Well, Dionysos is paradoxical in the extreme. While he is unquestionably one of the oldest gods known to humanity – there’s a theory that traces civilization back to the cultivation of the vine – he’s also an intensely modern god, continually reborn and relevant for each successive age. In fact pretty much from the Mycenaean era on the poets and artists of every generation have felt compelled to extol his virtues. It’s especially amusing because a lot of the best Dionysian literature was actually produced by people who ostensibly considered themselves Christian. I mean Nonnos of Panopolis was a Bishop; Claudian, Ausonius, Dioscuros and other early Byzantine authors mixed praise of Dionysos with paeans to Christ; Dionysian imagery and portraiture can be found in cathedrals and illustrating missals; de Camões made him a protagonist in his epic on the Christianization of India and so on and so forth up to the present time where C. S. Lewis inserts him as a character in his Narnia books. It’s really quite astounding the vitality he’s had just since the decline of Classical Paganism – I mean, we’re not even talking about all the instances where there were outbursts of revived Dionysian worship. Not just stuff like Tarantism and Anasternaria and Sufism where there’s a certain affinity and perhaps even curious parallels but Dionysos isn’t directly invoked. No, I’m talking about councils condemning people for dressing up like satyrs and mainades and making offerings to Dionysos well into the 10th and 13th centuries. I was just reading about a Byzantine emperor who got himself in trouble for staging a Dionysian pageant – granted, that was largely because he had his actor buddy dress up like the Patriarch of Constantinople, complete with official regalia and sitting on the papal throne, and even worse the pseudo-Patriarch farted in the face of the emperor’s mother, whom he despised. But the apparent lapse into Dionysian worship added injury to insult and led to the emperor being deposed. Fascinating and little known stuff, even among scholarly circles. One of the books I plan to write at some point is a history of Dionysos from Late Antiquity up to Jim Morrison and beyond.
You founded the group Neos Alexandria, but have since moved away from it. Can readers of Ecstatic expect any information on Dionysos as he specifically relates to Alexandria and Hellenistic Egypt?
Oh, quite a bit actually. I didn’t stop being a Greco-Egyptian polytheist when I left Neos Alexandria. Even now, when other elements are a more dominant part of my spiritual make-up, a good deal of how I see the world and relate to the gods is undeniably Greco-Egyptian. And that is nowhere as manifest as it is with regard to Dionysos. I’m fascinated by his relationship with the Ptolemaic dynasty and how that influenced the popular conception of him for centuries to come. In fact, a lot of the stuff that we think of as quintessentially Dionysian really only comes to the surface during the Hellenistic era. You can find allusions to it before then, of course, especially if you know where to look – but other elements were more dominant or cultural factors lessened their expression. I really doubt that most people today would recognize the Dionysos of Classical Athens. Euripides’ play The Bakchai which has had such a huge impact on how we think of him – was written during his stay at the Makedonian court and reflects highly localized cultic conceptions which he emphasized to draw contrasts with the more familiar, tamer Athenian version of the god and his votaries. It’s that version of the god which the Ptolemies carried with them back into Egypt, his mythical homeland, and what happened after is a fascinating tale deserving its own book. About a fifth of the essays in Ecstatic deal with the Greco-Egyptian version of Dionysos in one way or another, and that’s about what you’ll find in the poetry and stories sections as well.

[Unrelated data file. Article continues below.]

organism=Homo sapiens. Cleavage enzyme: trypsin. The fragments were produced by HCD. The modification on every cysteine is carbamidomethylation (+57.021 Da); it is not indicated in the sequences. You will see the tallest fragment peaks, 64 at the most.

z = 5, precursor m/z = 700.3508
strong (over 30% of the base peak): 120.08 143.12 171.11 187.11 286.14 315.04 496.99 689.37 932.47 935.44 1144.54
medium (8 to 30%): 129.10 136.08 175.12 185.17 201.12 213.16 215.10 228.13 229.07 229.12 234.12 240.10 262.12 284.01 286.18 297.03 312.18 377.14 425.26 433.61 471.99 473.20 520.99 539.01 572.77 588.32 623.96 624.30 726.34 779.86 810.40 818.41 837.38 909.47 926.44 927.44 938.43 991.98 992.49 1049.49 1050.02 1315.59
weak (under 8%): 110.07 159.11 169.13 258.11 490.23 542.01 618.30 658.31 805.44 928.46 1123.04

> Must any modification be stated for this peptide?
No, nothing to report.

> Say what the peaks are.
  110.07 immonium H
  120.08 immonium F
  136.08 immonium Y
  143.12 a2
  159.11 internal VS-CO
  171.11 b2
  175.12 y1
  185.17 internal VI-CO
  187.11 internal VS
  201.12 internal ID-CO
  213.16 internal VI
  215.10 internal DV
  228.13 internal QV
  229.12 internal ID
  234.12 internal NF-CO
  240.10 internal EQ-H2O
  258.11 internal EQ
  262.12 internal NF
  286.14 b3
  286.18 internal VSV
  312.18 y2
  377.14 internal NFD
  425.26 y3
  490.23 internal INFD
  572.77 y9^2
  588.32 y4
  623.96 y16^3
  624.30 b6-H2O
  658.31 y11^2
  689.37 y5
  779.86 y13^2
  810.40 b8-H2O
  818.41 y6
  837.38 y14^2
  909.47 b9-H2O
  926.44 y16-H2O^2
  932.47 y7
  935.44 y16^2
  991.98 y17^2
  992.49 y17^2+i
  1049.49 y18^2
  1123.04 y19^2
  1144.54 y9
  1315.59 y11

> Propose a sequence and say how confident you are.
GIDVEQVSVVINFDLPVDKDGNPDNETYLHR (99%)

Where can readers get the book?
Initially just through Createspace.com – however, about a week later it’ll be up on Amazon and all of their affiliates, meaning that most online booksellers will be able to stock it. I’ve also talked with a couple different stores who have expressed interest in carrying it. If you want your local book store to have it – especially if it’s of a Pagan/Metaphysical nature – send them my information and I’ll make a deal with them!
Any other books/projects in the works? Weren’t you at one point going to write one about the Ptolemies and why you worship them? That’s a subject I would be very interested in hearing about!
Oh, bunches. As I mentioned I’d like to write a complete book – not just a collection of previously published material – on late survivals of Dionysian worship. I’ve also toyed with writing a Dionysian novel and a primer on local-focus polytheism. Then there’s the book on contemporary hero cultus for the Ptolemies, and I’ve also got a new anthology in the works of non-Dionysian material I’ve written since From the Satyr’s Mouth went to press. (A significant portion of that will include material on the Ptolemies: in fact, there’s so much of it that I’ve considered just hiving that off and doing a devotional anthology focused entirely on them.) And then there are the less practical ideas that may never see the light of day. However, all of that stuff is kind of going onto the back-burner since I really want to focus on promoting Ecstatic for the time being. I’d like to do some public readings, discussion groups, workshops, classes and related activities to help get the word out locally, and similar things for an online audience. So, I’m going to be a busy boy for the foreseeable future!
H. Jeremiah Lewis, perhaps better known by his religious name Sannion, is a writer and a passionate devotee of the god Dionysos. Everything else about him is subject to periodic change. He currently resides in Eugene, Oregon. You can find his blog and other Nysa Press books at http://thehouseofvines.com/. Ecstatic is available here.